Free workshop explains Falun Gong

On Saturday, a team of Falun Gong practitioners from the Lower Mainland will be at Polson Park

At 85, Harvey Eller is the picture of health and vitality, much of which he attributes to his practice of Falun Gong.

The retired teacher has been practising the system of meditation and spirituality for the past five years and leads classes every Saturday at Polson Park.

“It’s basically about having peace within yourself,” said Eller.

Also known as Falun Dafa, the practice combines gentle gigong exercises and philosophy based on truthfulness, compassion and tolerance, whose practitioners seek to align their thoughts and actions with these principles in their daily lives.

But in China, its practitioners have been persecuted by the government. According to, prisoners of conscience in China, which includes practitioners of Falun Gong, have been killed on demand to fuel a state-run transplant industry, supplying organs for 60,000 to 100,000 transplants a year.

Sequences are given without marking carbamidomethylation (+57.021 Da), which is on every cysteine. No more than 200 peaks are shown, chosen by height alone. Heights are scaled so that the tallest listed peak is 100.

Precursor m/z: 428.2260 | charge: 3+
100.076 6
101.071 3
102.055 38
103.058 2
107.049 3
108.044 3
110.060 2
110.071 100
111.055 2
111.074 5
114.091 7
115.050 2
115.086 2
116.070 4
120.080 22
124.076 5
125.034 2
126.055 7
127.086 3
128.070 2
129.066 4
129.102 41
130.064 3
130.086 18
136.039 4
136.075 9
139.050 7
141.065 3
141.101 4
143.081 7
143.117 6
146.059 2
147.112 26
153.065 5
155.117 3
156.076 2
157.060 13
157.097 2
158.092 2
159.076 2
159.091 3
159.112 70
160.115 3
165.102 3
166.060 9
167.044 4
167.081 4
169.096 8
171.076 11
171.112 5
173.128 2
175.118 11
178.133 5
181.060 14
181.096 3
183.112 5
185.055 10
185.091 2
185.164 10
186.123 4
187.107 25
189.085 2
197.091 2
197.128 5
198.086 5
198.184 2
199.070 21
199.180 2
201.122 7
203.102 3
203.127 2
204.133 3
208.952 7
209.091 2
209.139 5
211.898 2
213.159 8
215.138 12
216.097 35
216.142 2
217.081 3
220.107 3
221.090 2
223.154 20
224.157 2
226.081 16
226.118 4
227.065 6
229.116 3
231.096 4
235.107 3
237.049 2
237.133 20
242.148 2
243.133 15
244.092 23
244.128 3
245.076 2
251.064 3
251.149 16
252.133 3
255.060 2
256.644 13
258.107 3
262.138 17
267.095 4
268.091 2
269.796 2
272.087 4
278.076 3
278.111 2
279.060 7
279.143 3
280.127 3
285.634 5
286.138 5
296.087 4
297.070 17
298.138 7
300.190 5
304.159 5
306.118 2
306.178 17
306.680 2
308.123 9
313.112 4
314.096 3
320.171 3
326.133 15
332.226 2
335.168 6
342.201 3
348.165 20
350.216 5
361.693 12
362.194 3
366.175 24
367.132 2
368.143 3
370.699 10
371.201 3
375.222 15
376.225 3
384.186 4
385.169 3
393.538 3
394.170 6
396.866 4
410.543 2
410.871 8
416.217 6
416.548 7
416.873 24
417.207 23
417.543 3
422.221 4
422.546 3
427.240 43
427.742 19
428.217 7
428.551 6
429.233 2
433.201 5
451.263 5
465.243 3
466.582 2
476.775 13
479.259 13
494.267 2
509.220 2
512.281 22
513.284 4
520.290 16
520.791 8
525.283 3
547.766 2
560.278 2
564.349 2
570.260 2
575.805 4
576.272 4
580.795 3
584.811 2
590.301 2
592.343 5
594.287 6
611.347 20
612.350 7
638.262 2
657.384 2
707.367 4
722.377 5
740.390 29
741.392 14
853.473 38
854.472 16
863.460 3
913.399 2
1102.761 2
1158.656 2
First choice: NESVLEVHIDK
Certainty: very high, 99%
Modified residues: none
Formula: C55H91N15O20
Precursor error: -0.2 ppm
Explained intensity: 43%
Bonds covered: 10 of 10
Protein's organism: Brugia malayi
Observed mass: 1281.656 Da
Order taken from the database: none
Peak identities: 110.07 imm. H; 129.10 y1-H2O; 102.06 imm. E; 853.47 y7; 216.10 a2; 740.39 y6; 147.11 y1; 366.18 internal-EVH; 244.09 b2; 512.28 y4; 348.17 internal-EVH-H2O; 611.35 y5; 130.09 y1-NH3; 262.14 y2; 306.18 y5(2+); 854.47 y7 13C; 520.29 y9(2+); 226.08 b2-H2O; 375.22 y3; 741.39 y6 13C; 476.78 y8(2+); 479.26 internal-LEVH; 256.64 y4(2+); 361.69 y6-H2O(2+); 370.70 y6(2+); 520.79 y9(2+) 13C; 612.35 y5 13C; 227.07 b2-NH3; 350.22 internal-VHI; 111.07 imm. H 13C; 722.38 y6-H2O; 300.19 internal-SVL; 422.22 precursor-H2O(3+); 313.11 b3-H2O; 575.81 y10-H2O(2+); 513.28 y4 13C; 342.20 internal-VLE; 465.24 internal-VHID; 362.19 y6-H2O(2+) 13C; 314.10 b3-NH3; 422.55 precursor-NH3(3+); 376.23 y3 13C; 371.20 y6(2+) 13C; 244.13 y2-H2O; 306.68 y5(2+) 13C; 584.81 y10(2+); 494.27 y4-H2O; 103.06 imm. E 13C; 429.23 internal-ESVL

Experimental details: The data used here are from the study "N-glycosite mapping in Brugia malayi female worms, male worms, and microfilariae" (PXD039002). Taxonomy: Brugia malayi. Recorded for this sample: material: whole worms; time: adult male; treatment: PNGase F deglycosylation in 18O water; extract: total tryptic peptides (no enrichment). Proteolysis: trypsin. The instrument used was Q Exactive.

Canada’s parliamentary subcommitee on international human rights has adopted a motion condemning and calling for an immediate end to the state-sanctioned organ harvesting from prisoners of conscience in China.

On Saturday, a team of Falun Gong practitioners from the Lower Mainland — part of the B.C. Falun Gong Car Tour — will present a free workshop of Falun Gong exercises that is open to the public, from 10 a.m. to noon at Polson Park (close to the Japanese garden).